Miguel Dorante, the study’s lead author, tells Inverse that this study was intended to help people regain the ability to express their own internal feelings with an entirely new face. The idea is that your concept of a smile, informed by your cultural experience or life experience is slightly different than someone else’s. So, when someone gets a face transplant, they have to try to express their psychological idea of a smile on a face that wasn’t always theirs.

Figuring out how to do that is tricky, but this study suggests that one day, face transplant patients will be able to get closer and closer to that goal.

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Climate change is killing one of nature’s most famous survivalists

Tardigrades, you’ve impressed us for years with your ability to survive even the most extreme conditions — from being frozen on Earth to radiation in outer space. But new research shows that even these hardy little water bears are no match for the rising temperatures that come with climate change.

Just a small temperature increase can be deadly for tardigrades, shows a new study out of Denmark. Researchers tested tardigrades in both active and dehydrated states and found that a temperature of 37.1 degrees Celsius was lethal to tardigrades that weren’t acclimated to higher temperatures. Those that were acclimated — thanks to researchers first exposing them to warmer temps — fared slightly better.

What’s really striking is the fact that the temperatures that killed tardigrades aren’t all that much higher than those already seen in Denmark. Temperatures can reach a maximum of 36.4 degrees Celsius (about 97 degrees Fahrenheit), and if climate change persists at this rate, it could spell trouble for tardigrades — and, of course, for us humans.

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THC can make cancer cells take off like a runaway train

THC, the main psychoactive compound in cannabis, does more than get you high. According to a new study, THC can disrupt cell death processes, speeding up the growth of a common cancer. To make this scary discovery, researchers explored how cannabinoids influence cellular function in animals and humans, and how the substance impacts cancer development. The team focused on HPV-related head and neck cancer, one of the fastest growing cancers.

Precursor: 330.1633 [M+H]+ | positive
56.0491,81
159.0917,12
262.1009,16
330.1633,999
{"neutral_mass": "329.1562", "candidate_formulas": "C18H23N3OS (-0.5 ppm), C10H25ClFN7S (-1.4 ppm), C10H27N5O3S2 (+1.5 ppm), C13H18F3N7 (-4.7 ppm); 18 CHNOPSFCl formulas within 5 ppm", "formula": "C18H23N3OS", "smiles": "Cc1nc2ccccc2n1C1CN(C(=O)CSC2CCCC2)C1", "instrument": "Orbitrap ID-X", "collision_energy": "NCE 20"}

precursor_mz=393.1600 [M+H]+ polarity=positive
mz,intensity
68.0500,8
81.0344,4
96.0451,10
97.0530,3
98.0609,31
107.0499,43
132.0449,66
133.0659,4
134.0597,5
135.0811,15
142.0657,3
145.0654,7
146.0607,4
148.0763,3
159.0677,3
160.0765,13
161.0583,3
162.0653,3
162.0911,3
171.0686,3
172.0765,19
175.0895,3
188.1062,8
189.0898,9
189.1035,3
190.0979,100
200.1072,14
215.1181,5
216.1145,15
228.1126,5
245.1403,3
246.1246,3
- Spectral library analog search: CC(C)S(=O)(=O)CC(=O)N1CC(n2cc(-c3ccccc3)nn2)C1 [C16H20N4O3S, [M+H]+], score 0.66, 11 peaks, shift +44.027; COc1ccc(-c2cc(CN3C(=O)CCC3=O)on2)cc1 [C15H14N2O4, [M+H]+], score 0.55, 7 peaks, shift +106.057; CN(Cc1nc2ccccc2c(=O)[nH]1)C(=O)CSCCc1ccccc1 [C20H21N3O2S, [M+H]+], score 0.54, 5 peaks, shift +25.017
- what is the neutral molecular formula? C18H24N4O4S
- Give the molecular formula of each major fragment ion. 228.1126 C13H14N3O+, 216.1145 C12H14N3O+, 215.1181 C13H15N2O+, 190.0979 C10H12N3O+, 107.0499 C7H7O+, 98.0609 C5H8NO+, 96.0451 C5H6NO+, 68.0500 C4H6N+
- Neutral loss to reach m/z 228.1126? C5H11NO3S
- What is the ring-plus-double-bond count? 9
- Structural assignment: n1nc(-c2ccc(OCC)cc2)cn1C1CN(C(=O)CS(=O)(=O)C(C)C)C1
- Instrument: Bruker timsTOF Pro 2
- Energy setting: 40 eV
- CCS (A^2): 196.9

“We now have convincing scientific evidence that daily marijuana use can drive tumor growth in HPV-related head and neck cancer,” Joseph Califano, researcher at the University of California, San Diego and study co-author, said.

“Marijuana and other cannabis products are often considered benign, but it is important to note that all drugs that have benefits can also have drawbacks. This is a cautionary tale.”

The findings are terrifying, especially for the thousands of people using medical marijuana to ease cancer and treatment-related symptoms like nausea and pain. For these people, medical marijuana is supposed to help, but the substance may be having an unforeseen side effect, this study suggests.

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A space mystery

For nearly 15 years, a cosmic mystery has been unfolding at the center of our galaxy, and the main character is the Milky Way’s central supermassive black hole — Sagittarius A*.

It all began in 2005, when astronomers observed a strange object orbiting around the black hole at the center of our galaxy. The object, dubbed G1, appeared to be a cloud of gas. And then, in 2012, astronomers watched as a second cloud of gas, (surprisingly) named G2, also made its way closer to Sagittarius A*.

The two objects were weird. As they got closer to the black hole, they stretched and distorted so much that scientists weren’t sure what to make of them.

Now, the space plot thickens. Scientists have discovered a new class of these strange and mysterious objects orbiting around the black hole. In a study published Wednesday in the journal Nature, scientists detail four new objects — G3, G4, G5, and G6 — and determined their orbit around Sagittarius A*.